Star Trek Book Reviews II

The TNG book read continues. Let’s celebrate Amazon Prime Day with another batch of reviews!

The Captain’s Honor (Book 8): This book brings back a race we first saw on TOS in the episode Bread and Circuses. In the ensuing years, the Roman society on that planet has become a Federation member and has sent people into Starfleet to serve. The book is an interesting cautionary tale about colonization, and the Roman culture was the perfect parallel foil to that, but the amount of hanging plot details at the end of the book made this a less than perfect read. Rating: 3 tribbles.

A Call to Darkness (Book 9): Published in 1989, this book has some eerily relevant plot points for 2018. Without giving too much away, the entire planet-side plot is a social commentary that’s evocative of today’s media, while the ship-side plot feels as current as the recent Ebola outbreaks. I’m not accusing Mike Jan Friedman of being psychic, but… well, maybe he is. My only critique is that the pacing could have been a little tighter with regards to the characters planet-side. We figure out where this is all going much quicker than they do. Still, a solid read. Rating: 4 tribbles.

A Rock and a Hard Place (Book 10): This is another book I’d have loved to see as an episode. We get to hang out with Riker and actually see him put that upbringing in Alaska to good use. I was also surprised at the general lack of farcical humor in a Peter David book. The plot is tight and the pacing keeps you turning pages. At some points, I was actually worried about Riker getting through the ordeal. If you enjoyed the films The Mountain Between Us or Everest, you will love this one.  Rating: 5 tribbles.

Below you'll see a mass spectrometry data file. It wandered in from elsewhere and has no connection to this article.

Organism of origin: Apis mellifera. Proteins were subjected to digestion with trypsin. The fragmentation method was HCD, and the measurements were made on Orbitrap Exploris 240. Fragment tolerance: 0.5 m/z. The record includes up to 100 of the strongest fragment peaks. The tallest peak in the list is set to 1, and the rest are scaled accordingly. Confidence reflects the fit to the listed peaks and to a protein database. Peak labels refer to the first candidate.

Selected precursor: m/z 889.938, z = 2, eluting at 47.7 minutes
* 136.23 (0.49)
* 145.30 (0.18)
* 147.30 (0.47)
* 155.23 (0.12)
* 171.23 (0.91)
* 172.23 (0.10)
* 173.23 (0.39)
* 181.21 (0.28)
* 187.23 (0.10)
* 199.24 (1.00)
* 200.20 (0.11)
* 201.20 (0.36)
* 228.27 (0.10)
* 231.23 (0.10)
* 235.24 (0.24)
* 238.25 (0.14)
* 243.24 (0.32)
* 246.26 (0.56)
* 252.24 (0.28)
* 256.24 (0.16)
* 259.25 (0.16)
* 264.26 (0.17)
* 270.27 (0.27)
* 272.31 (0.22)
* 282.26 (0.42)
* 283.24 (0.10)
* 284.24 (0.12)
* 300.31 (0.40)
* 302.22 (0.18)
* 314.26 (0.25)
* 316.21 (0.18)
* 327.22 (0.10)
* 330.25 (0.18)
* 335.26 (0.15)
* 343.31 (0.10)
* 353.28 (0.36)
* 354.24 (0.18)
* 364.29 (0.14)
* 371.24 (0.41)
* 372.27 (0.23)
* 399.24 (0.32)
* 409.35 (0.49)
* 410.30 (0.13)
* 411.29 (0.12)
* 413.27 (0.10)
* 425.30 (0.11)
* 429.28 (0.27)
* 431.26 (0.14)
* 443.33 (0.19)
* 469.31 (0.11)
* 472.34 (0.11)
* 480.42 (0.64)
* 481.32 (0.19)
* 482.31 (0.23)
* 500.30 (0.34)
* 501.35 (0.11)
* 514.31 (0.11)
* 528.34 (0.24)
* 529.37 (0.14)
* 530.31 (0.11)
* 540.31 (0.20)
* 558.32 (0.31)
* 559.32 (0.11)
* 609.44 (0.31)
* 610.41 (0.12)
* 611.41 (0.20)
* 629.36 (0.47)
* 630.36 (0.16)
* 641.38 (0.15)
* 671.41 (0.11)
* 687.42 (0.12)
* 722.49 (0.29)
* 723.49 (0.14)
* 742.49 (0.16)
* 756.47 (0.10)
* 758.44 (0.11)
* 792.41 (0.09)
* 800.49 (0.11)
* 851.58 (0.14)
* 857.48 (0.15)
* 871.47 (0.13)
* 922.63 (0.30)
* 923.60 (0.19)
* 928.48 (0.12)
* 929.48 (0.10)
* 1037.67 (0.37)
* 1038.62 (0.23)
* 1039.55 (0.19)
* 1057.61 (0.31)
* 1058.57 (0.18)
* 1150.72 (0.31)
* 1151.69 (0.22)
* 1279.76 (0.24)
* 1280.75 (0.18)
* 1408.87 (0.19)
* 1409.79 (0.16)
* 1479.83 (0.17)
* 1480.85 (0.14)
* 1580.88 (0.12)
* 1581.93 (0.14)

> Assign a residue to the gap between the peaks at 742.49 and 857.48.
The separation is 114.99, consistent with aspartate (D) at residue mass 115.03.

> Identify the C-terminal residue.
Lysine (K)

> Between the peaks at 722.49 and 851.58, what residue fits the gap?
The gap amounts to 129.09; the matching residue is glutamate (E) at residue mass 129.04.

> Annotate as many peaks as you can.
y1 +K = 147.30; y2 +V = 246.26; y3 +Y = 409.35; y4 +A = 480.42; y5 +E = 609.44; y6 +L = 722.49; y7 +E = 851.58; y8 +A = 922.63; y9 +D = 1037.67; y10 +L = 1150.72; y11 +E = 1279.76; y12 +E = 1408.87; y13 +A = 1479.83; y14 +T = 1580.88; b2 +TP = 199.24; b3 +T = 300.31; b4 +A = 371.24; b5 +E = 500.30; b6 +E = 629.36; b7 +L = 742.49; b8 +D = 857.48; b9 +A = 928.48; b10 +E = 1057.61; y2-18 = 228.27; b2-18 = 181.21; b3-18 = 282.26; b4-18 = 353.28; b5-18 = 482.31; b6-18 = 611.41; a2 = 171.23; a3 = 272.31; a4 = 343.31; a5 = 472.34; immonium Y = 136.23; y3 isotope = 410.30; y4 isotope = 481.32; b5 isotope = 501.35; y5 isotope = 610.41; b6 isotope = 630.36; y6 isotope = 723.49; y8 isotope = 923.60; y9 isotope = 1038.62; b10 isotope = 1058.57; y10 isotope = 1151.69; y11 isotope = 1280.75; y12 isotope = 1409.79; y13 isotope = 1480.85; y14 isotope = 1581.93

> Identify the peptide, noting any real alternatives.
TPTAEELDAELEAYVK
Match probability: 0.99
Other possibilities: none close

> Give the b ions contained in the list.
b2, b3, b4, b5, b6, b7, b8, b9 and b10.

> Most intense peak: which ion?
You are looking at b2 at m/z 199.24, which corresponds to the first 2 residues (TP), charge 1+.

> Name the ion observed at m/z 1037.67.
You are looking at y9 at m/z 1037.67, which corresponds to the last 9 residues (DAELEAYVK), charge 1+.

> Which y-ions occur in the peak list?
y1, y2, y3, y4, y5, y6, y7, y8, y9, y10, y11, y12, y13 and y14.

Metamorphosis (unnumbered): I remember reading this when it was first published in 1990 and being confused and bored by it. Less confusion on the reread, only slightly less boredom. The main plot idea, Data becoming human, was very interesting. The half of the book taken up by his “spirit quest” to get there is still kind of boring. And while I knew the author would have to reset everything at the end of the novel, I was let down over how that was handled. I enjoyed Jean Lorrah’s previous TNG book, Survivors, very much, so I’m not sure what happened with this one. Maybe it’s just that the whole spirit quest is silly, and I’ve seen better versions of “Data turning human” in later iterations of TNG on screen. Rating: 2 tribbles.

I’ve  started Book 11, Gulliver’s Fugitives, and I’m still working on that Vanguard reread. I’ve been a bit distracted by some Regency romances dropping from favorite authors. And I just picked up the TOS novel Foul Deeds will Rise by Greg Cox at the library. I wish my public library system had the old Trek e-books in their catalog. While I don’t mind showing Pocket that there’s still demand for the old stuff, I’m sure my Trek author friends aren’t still getting residuals for these sales.

Until next time, live long and prosper!